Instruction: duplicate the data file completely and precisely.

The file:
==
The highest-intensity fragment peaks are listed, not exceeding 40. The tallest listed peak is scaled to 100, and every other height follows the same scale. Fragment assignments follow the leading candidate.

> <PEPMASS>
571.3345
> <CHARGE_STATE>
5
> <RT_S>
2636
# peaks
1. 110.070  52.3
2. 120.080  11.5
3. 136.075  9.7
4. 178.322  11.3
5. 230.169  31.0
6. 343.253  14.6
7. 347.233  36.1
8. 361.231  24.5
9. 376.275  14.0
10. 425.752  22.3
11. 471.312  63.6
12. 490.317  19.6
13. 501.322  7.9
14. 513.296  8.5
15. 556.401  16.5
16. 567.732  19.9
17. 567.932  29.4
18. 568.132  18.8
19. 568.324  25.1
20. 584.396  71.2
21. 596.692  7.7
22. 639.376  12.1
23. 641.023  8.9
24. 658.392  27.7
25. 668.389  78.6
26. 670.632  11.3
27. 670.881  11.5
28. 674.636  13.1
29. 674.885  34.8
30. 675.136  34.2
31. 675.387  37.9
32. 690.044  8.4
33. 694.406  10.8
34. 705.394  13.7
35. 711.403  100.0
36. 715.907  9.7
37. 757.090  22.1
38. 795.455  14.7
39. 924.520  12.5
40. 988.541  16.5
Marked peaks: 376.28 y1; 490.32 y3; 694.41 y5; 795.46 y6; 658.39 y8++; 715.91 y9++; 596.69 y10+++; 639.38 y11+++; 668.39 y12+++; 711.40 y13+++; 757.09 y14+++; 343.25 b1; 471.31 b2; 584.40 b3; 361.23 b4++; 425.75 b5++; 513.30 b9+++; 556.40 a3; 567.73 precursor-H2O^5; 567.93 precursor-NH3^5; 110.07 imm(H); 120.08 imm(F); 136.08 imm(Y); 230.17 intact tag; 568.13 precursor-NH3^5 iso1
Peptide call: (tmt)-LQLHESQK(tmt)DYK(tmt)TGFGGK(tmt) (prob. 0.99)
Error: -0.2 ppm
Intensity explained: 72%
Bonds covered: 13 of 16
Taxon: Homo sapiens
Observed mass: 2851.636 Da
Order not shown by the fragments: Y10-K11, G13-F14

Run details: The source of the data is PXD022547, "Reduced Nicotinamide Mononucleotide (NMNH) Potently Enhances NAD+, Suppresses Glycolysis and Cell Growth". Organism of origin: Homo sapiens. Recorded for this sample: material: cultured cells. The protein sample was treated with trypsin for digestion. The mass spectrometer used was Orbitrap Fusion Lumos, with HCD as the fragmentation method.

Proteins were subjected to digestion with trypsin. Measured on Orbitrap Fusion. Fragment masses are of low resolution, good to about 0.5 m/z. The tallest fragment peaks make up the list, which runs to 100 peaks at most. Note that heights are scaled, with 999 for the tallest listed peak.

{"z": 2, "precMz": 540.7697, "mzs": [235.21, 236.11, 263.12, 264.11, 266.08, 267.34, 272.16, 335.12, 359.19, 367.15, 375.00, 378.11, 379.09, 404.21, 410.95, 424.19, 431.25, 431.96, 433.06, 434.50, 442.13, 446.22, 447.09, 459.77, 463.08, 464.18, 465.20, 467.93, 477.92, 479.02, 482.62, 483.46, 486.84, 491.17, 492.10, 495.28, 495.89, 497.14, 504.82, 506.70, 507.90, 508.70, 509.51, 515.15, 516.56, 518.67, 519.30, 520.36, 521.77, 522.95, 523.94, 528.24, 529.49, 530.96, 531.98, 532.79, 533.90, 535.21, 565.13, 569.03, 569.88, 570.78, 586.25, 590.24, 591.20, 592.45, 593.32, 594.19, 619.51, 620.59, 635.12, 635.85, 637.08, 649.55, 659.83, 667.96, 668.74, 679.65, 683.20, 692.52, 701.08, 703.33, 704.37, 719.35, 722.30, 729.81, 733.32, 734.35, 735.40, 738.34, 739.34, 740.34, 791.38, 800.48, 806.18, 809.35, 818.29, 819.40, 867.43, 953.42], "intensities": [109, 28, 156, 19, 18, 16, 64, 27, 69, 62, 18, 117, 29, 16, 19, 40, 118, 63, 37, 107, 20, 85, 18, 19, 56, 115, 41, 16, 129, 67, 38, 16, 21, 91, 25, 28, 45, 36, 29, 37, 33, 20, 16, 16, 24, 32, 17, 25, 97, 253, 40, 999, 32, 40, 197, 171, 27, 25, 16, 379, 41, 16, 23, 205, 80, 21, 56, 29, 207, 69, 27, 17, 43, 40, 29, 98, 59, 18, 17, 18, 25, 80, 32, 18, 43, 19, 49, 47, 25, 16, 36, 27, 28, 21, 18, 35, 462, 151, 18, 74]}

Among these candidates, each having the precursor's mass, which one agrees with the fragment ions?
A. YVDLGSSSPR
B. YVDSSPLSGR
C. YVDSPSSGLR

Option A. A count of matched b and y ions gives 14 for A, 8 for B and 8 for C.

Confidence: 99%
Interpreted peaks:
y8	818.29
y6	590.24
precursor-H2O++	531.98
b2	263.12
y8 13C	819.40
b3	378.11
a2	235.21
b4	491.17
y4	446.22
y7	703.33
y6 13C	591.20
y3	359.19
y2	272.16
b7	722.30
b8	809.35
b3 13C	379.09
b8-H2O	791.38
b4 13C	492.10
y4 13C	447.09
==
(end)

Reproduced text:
The highest-intensity fragment peaks are listed, not exceeding 40. The tallest listed peak is scaled to 100, and every other height follows the same scale. Fragment assignments follow the leading candidate.

> <PEPMASS>
571.3345
> <CHARGE_STATE>
5
> <RT_S>
2636
# peaks
1. 110.070  52.3
2. 120.080  11.5
3. 136.075  9.7
4. 178.322  11.3
5. 230.169  31.0
6. 343.253  14.6
7. 347.233  36.1
8. 361.231  24.5
9. 376.275  14.0
10. 425.752  22.3
11. 471.312  63.6
12. 490.317  19.6
13. 501.322  7.9
14. 513.296  8.5
15. 556.401  16.5
16. 567.732  19.9
17. 567.932  29.4
18. 568.132  18.8
19. 568.324  25.1
20. 584.396  71.2
21. 596.692  7.7
22. 639.376  12.1
23. 641.023  8.9
24. 658.392  27.7
25. 668.389  78.6
26. 670.632  11.3
27. 670.881  11.5
28. 674.636  13.1
29. 674.885  34.8
30. 675.136  34.2
31. 675.387  37.9
32. 690.044  8.4
33. 694.406  10.8
34. 705.394  13.7
35. 711.403  100.0
36. 715.907  9.7
37. 757.090  22.1
38. 795.455  14.7
39. 924.520  12.5
40. 988.541  16.5
Marked peaks: 376.28 y1; 490.32 y3; 694.41 y5; 795.46 y6; 658.39 y8++; 715.91 y9++; 596.69 y10+++; 639.38 y11+++; 668.39 y12+++; 711.40 y13+++; 757.09 y14+++; 343.25 b1; 471.31 b2; 584.40 b3; 361.23 b4++; 425.75 b5++; 513.30 b9+++; 556.40 a3; 567.73 precursor-H2O^5; 567.93 precursor-NH3^5; 110.07 imm(H); 120.08 imm(F); 136.08 imm(Y); 230.17 intact tag; 568.13 precursor-NH3^5 iso1
Peptide call: (tmt)-LQLHESQK(tmt)DYK(tmt)TGFGGK(tmt) (prob. 0.99)
Error: -0.2 ppm
Intensity explained: 72%
Bonds covered: 13 of 16
Taxon: Homo sapiens
Observed mass: 2851.636 Da
Order not shown by the fragments: Y10-K11, G13-F14

Run details: The source of the data is PXD022547, "Reduced Nicotinamide Mononucleotide (NMNH) Potently Enhances NAD+, Suppresses Glycolysis and Cell Growth". Organism of origin: Homo sapiens. Recorded for this sample: material: cultured cells. The protein sample was treated with trypsin for digestion. The mass spectrometer used was Orbitrap Fusion Lumos, with HCD as the fragmentation method.

Proteins were subjected to digestion with trypsin. Measured on Orbitrap Fusion. Fragment masses are of low resolution, good to about 0.5 m/z. The tallest fragment peaks make up the list, which runs to 100 peaks at most. Note that heights are scaled, with 999 for the tallest listed peak.

{"z": 2, "precMz": 540.7697, "mzs": [235.21, 236.11, 263.12, 264.11, 266.08, 267.34, 272.16, 335.12, 359.19, 367.15, 375.00, 378.11, 379.09, 404.21, 410.95, 424.19, 431.25, 431.96, 433.06, 434.50, 442.13, 446.22, 447.09, 459.77, 463.08, 464.18, 465.20, 467.93, 477.92, 479.02, 482.62, 483.46, 486.84, 491.17, 492.10, 495.28, 495.89, 497.14, 504.82, 506.70, 507.90, 508.70, 509.51, 515.15, 516.56, 518.67, 519.30, 520.36, 521.77, 522.95, 523.94, 528.24, 529.49, 530.96, 531.98, 532.79, 533.90, 535.21, 565.13, 569.03, 569.88, 570.78, 586.25, 590.24, 591.20, 592.45, 593.32, 594.19, 619.51, 620.59, 635.12, 635.85, 637.08, 649.55, 659.83, 667.96, 668.74, 679.65, 683.20, 692.52, 701.08, 703.33, 704.37, 719.35, 722.30, 729.81, 733.32, 734.35, 735.40, 738.34, 739.34, 740.34, 791.38, 800.48, 806.18, 809.35, 818.29, 819.40, 867.43, 953.42], "intensities": [109, 28, 156, 19, 18, 16, 64, 27, 69, 62, 18, 117, 29, 16, 19, 40, 118, 63, 37, 107, 20, 85, 18, 19, 56, 115, 41, 16, 129, 67, 38, 16, 21, 91, 25, 28, 45, 36, 29, 37, 33, 20, 16, 16, 24, 32, 17, 25, 97, 253, 40, 999, 32, 40, 197, 171, 27, 25, 16, 379, 41, 16, 23, 205, 80, 21, 56, 29, 207, 69, 27, 17, 43, 40, 29, 98, 59, 18, 17, 18, 25, 80, 32, 18, 43, 19, 49, 47, 25, 16, 36, 27, 28, 21, 18, 35, 462, 151, 18, 74]}

Among these candidates, each having the precursor's mass, which one agrees with the fragment ions?
A. YVDLGSSSPR
B. YVDSSPLSGR
C. YVDSPSSGLR

Option A. A count of matched b and y ions gives 14 for A, 8 for B and 8 for C.

Confidence: 99%
Interpreted peaks:
y8	818.29
y6	590.24
precursor-H2O++	531.98
b2	263.12
y8 13C	819.40
b3	378.11
a2	235.21
b4	491.17
y4	446.22
y7	703.33
y6 13C	591.20
y3	359.19
y2	272.16
b7	722.30
b8	809.35
b3 13C	379.09
b8-H2O	791.38
b4 13C	492.10
y4 13C	447.09